Using Fill Flash For Outdoor Portraits; Informal Is The Word, But Style Is The Key Page 2
In Ali’s case, her brilliant red hair demanded a unique background. Here, I chose an autumn-hued burning bush—a red rose color. Ali’s skin is very light and reflective with light blue eyes and fiery red hair. Too much flash would wash out her facial features. Using a -2 EV setting on the flash, I got just enough fill light to bring out the color in her eyes without overwhelming the lightness of her skin tone. If you display the histogram, the right side is lower because of the -2 EV flash compensation. You’ll also notice that the red bush is illuminated, but not from the weakened flash. Here, I had an assistant shade Ali with a piece of foamcore, but still allowed the bush to be sunlit.
Ali—Red Hair, Light Skin, Blue Eyes
Gabby also has very light skin and wore a dark top. I used the tree’s shade, allowing the background to blow out. I always take a reflected meter reading of the subject’s face and determine the proper flash output. With digital it’s easy—if you have too much light, reduce it; not enough, add more. My favorite setting seems to be -1 EV flash compensation because it works out most of the time.
Gabby—Blonde Hair, Light Skin, Dark Top
Sue wore a brightly colored top with her shoulders exposed, and her tanned skin was offset by her blonde hair. I wanted Sue a little less illuminated than the background, but she still needed that summer radiance. A full-powered fill flash was necessary because a light reading from Sue’s face showed very little reflected light.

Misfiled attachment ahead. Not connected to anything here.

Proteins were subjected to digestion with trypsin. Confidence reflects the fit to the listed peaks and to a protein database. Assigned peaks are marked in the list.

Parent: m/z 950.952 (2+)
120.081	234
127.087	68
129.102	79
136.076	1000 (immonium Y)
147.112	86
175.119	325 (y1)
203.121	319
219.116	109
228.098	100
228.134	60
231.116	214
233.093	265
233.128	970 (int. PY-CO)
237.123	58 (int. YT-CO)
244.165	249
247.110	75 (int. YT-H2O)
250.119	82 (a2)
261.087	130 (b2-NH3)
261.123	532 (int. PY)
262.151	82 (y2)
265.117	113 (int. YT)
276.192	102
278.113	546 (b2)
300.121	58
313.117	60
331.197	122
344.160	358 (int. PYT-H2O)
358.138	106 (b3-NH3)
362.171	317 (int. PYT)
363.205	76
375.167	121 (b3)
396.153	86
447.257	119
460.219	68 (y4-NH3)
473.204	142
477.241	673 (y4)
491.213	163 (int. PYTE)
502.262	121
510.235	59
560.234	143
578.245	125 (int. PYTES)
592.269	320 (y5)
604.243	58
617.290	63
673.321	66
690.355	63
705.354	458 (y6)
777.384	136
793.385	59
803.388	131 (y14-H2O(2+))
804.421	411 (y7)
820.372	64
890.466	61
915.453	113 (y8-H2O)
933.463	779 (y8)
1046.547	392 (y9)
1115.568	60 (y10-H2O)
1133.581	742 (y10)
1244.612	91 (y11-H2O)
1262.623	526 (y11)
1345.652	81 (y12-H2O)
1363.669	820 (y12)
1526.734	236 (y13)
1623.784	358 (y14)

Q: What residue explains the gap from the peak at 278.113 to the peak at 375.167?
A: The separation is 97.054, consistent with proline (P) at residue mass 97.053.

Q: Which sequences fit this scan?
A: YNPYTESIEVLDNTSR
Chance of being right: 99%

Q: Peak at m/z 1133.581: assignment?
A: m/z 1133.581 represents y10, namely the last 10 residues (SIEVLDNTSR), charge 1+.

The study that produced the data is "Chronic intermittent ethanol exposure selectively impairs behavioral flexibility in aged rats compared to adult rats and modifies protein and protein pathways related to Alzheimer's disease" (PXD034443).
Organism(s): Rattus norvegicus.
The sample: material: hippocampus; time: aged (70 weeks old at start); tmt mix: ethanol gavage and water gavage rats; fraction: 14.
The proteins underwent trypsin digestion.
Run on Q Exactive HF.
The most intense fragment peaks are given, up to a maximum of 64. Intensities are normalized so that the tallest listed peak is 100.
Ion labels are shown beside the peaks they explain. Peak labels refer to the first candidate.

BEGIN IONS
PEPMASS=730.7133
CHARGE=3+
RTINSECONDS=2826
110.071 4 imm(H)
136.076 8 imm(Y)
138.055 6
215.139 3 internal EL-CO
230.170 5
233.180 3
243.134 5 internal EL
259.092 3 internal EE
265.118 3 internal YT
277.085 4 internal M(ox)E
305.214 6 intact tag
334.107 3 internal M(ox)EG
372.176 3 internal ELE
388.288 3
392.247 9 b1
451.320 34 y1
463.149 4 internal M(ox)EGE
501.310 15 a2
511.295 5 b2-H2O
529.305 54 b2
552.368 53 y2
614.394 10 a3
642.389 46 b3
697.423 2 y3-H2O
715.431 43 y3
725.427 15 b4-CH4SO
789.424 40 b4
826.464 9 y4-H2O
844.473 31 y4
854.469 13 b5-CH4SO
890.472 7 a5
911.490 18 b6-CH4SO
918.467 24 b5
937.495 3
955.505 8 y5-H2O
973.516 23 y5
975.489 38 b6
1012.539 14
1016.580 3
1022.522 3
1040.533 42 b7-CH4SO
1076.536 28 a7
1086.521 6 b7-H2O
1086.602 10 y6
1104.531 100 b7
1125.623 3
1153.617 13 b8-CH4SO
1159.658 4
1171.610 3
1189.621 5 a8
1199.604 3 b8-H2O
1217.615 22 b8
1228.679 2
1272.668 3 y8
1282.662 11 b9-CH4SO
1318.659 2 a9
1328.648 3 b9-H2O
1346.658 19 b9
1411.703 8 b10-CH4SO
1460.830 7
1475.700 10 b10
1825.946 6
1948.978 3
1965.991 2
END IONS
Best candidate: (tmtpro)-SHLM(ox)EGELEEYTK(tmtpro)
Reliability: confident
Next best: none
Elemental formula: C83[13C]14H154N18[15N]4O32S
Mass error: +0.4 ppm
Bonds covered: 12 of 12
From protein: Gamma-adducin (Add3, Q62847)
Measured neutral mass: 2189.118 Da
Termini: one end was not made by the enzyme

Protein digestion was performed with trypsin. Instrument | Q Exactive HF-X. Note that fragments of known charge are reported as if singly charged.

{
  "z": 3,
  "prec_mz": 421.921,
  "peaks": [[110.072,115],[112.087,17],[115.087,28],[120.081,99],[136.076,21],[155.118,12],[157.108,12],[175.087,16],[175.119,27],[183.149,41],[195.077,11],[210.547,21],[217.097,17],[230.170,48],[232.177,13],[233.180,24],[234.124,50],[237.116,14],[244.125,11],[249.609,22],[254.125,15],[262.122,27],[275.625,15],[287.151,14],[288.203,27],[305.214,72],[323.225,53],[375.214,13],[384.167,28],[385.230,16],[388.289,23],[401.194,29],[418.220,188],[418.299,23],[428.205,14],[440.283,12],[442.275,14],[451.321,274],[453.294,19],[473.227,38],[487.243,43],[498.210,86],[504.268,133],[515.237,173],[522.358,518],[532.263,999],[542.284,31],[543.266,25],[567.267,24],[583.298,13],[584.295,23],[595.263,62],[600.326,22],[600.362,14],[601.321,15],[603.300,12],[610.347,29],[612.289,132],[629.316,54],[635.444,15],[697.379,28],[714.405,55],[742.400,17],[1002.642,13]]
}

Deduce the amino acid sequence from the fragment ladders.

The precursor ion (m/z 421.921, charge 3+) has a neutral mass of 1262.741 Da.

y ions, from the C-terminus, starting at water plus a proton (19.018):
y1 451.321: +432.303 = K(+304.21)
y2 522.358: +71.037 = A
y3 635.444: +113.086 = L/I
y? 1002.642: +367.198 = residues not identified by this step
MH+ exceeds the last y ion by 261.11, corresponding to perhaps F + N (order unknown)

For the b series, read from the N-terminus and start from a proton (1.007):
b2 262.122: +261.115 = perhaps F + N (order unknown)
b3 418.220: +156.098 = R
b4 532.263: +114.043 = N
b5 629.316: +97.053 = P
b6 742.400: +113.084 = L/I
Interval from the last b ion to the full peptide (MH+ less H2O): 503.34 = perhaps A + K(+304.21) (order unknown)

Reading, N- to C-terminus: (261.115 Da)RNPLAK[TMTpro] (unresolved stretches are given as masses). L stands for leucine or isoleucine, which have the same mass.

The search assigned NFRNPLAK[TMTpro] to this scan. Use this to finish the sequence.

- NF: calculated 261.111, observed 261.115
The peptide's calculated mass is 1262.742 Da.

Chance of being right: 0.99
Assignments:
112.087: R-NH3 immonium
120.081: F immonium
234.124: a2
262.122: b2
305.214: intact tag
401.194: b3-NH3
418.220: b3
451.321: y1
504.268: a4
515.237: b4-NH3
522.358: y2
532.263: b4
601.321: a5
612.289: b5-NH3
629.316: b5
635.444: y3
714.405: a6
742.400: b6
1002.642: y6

Sue—Blonde Hair, Tan Skin, Bare Shoulders
All images were taken with a Nikon D700 with a Zoom-Nikkor 24-120mm f/3.5-5.6. I’m using the built-in flash on the Nikon D700. Exposure mode is Aperture-Priority to control depth of field and keep it shallow; the higher shutter speed will usually freeze any movement. The flash is used as fill flash with either full, -1, or -2 flash compensation. I am reading the exposure using the D700’s internal spot meter reading off the subject’s face. I am using no other flash modifier other than flash exposure compensation. In Photoshop, I may move the Highlights right input slider level slightly to the left.
Chuck Gloman is the Program Director of the TV/Film department at DeSales University. He may be reached via e-mail at: firstname.lastname@example.org.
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